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Bangor driver to compete in Pro Rally race in Rumford
By Tom Hale

If racing full throttle through the forest is your type of motorsport, you’ll have a chance to see it when the Sports Car Club of America (SCCA) Pro Rally comes to Rumford Friday and Saturday.

Pro Rally often conjures up visions of racers from Europe or other foreign shores. Race fans may be pleased to know that Bangor’s John Cassidy with his race team, Last Ditch Racing, will be in the top class.

After a couple years racing at the local Club Rally level and the Canadian rally scene, Cassidy’s team has gone professional this season. Cassidy and co-driver Dave Getchell from Camden are the only team from Maine to compete in three Pro events in 2003.

Cassidy has taken delivery of a turbocharged 1998 TAD Motorsports Subaru Impreza to race in rally racing’s top class, Open. In previous races Last Ditch Racing competed in their non-turbocharged 1994 Subaru Impreza.

The Maine team finished its last race in Pennsylvania ninth in the Open class.

Cassidy, a physician’s assistant, developed his interest in rallying after viewing a race on ESPN. His mechanical background at that time was limited to restoration work on Land Rovers.
He purchased a 1987 Honda which he converted into a rally car and attended the Tim O’Neil Rally School in Littleton, NH, before racing in the 1999 Maine Forest Rally in Rumford.

“We never made it to the first stage because the car had an electrical problem,” Cassidy said. “We were out that quick”.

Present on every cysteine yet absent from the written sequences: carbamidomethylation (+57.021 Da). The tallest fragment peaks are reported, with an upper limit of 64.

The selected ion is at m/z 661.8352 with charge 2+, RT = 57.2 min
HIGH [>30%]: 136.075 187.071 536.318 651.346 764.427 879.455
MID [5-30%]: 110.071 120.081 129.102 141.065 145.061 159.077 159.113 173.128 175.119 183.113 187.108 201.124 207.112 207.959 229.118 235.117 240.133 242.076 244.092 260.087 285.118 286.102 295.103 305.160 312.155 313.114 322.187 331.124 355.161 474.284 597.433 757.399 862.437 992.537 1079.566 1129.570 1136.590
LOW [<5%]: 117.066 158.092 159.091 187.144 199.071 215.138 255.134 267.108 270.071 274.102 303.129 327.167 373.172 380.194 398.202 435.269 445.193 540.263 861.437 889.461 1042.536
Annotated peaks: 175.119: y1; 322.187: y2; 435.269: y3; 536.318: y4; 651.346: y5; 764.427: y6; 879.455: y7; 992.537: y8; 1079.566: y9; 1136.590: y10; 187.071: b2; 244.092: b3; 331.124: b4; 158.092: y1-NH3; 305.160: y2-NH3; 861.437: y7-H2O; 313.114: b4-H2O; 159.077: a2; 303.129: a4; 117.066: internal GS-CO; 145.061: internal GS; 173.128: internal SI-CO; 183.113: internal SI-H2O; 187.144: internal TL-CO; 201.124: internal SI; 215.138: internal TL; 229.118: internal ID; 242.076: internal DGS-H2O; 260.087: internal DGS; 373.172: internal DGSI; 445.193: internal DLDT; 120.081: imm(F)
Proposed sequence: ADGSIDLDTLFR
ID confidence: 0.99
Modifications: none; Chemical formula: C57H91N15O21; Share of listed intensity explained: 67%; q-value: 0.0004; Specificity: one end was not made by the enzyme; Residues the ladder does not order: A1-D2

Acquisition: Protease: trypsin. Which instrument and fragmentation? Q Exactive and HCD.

Rally racing requires a co-driver who acts like an on-board navigator calling out directions during a flat-out wild ride along forest roads, which cannot be practiced on before the rally. Cassidy met his co-driver, Getchell, when Getchell wrote an article about the Maine Forest Rally for the Maine Times.

Getchell was bitten by the rally bug and first joined Last Ditch Racing as a crewmember. He works as an associate editor for the Maine Boats and Harbors magazine in Camden.

In rally racing, unlike oval track races, there are no guardrails or run-off areas to catch an errant car. Races are run on blocked-off woods roads or short highway sections called stages.

Rally racing can be dangerous, as witnessed by the deaths of Team Subaru driver Mark Lovell and his co-driver Roger Freeman, both from England, in the Oregon Trail Pro Rally in early July.

“We were shocked by the loss of such a good guy as Lovell,” said Cassidy, “He always had a smile on his face and was willing to help. The day we found out about his death we did the only thing we could to relieve the stress, we went to our workshop and worked on the racecar”.

“Rally racing in America has soccer-like status,” according to Cassidy.

“The rally race in Maine at Rumford is rated as the most popular rally in the United States with about 100 entrants, yet few folks even know that the race exists let alone that a Bangor-based team will be competing,” he said.

In order for Last Ditch Racing to race, they must have a crew. Cassidy’s home crew consists of wife Sharon and sons John and Cullen. Eric Wages and Margaret Michaels, both from Bangor, Duncan Matlack of Camden and George Hartz of Massachusetts are often the service crew. The service crew will have only two or three 20-minute time periods during the rally to perform whatever maintenance and repair work is needed.

Those seeking more information about Bangor’s Last Ditch Racing rally team or rally racing may visit their Web site at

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